Researchers from the Center for the Study of Learning at Georgetown University have found that people who are bilingual in two spoken languages have more gray matter in their nervous systems, according to a new study published in the journal Cerebral Cortex.
Gray matter is the component of the central nervous system that houses neuron cells, synapses, and other key components of the neural network. Gray matter is in charge of the systems that control memory, the senses, emotions, speech, decision making, and self-control.
Gray matter can differ from person to person based on their experiences and memories. For example, another study showed that taxi drivers in London had more gray matter in the areas of the brain involved in spatial navigation.
The bilingual’s cognitive advantages
Although it’s been thought for a while that bilinguals held certain cognitive advantages over their monolingual counterparts, such as greater attention and short-term memory, this is thought to be the first study that confirms bilingual brains as being physically different.
Previous studies of those advantages, collectively known as “executive function”, have been flawed.
“Inconsistencies in the reports about the bilingual advantage stem primarily from the variety of tasks that are used in attempts to elicit the advantage,” says senior author Guinevere Eden, DPhil, director for the Center for the Study of Learning at Georgetown University Medical Center (GUMC). “Given this concern, we took a different approach and instead compared gray matter volume between adult bilinguals and monolinguals. We reasoned that the experience with two languages and the increased need for cognitive control to use them appropriately would result in brain changes in Spanish-English bilinguals when compared with English-speaking monolinguals. And in fact greater gray matter for bilinguals was observed in frontal and parietal brain regions that are involved in executive control.”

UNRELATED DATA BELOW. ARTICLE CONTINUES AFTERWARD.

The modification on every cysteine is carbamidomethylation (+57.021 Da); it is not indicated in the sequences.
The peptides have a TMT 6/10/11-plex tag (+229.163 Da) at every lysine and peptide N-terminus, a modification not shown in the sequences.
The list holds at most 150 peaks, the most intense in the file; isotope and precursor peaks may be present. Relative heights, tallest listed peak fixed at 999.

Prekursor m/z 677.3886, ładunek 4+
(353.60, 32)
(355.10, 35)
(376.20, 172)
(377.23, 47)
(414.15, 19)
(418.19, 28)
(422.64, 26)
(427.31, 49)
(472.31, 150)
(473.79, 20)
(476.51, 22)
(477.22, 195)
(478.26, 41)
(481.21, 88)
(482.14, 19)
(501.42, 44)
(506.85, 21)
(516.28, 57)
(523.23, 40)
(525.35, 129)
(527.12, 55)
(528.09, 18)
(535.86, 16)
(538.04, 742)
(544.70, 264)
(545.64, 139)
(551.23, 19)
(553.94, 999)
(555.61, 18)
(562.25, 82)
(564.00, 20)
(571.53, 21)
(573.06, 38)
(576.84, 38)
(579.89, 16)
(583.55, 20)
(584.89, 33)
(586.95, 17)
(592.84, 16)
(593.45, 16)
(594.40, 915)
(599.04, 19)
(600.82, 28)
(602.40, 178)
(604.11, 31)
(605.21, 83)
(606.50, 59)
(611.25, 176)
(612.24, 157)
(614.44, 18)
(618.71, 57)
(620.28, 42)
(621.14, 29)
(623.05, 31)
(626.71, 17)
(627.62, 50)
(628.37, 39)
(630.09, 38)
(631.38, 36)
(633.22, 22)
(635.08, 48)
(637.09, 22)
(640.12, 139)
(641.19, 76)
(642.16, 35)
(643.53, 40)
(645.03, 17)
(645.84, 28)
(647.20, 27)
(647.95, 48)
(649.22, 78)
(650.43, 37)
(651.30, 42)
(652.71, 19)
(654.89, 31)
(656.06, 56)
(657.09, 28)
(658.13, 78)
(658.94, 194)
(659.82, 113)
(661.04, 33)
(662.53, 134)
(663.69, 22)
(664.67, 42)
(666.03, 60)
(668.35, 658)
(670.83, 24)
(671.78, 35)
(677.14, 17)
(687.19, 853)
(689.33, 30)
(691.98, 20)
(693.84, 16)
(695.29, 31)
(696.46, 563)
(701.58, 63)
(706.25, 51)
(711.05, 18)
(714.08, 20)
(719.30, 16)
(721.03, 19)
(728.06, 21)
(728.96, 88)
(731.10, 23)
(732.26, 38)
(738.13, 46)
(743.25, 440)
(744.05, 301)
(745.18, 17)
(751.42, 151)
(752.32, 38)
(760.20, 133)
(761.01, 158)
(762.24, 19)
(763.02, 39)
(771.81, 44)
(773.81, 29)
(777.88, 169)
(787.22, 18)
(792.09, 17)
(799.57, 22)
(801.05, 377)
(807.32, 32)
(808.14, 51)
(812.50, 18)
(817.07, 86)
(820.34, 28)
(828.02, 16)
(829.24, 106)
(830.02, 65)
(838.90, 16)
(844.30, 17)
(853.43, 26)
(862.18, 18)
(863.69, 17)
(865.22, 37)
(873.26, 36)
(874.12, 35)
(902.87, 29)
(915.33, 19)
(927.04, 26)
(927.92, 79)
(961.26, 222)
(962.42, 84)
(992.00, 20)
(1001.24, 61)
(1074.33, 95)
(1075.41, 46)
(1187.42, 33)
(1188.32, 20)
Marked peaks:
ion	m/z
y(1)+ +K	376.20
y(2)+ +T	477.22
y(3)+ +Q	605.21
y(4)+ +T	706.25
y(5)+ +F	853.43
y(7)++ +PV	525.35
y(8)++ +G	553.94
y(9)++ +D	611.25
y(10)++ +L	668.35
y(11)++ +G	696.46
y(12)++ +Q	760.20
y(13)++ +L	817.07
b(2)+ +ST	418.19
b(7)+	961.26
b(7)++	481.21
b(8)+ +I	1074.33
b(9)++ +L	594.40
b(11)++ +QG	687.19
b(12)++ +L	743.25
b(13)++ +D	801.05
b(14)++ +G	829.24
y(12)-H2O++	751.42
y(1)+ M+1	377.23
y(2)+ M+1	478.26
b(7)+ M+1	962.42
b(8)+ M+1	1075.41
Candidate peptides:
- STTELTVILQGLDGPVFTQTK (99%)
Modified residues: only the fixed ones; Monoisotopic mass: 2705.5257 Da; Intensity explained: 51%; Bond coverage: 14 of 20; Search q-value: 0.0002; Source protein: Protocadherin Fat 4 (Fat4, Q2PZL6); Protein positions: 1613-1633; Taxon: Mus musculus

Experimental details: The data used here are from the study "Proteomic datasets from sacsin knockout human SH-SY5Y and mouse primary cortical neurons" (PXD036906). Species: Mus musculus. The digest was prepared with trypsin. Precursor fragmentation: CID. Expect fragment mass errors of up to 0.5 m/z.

Gray matter growth not due to increased vocabulary
To further narrow down the cause of these executive control advantages, the team also compared the gray matter of American Sign Language users and that of Spanish-English bilinguals. There was not the same increased gray matter in the ASL speakers.
The researchers reason that simply having a larger vocabulary in your brain, like both bilingual groups, is not enough for cognitive growth. That growth only comes from having to manage between two spoken languages in daily life. ASL speakers are using both languages at the same time when communicating.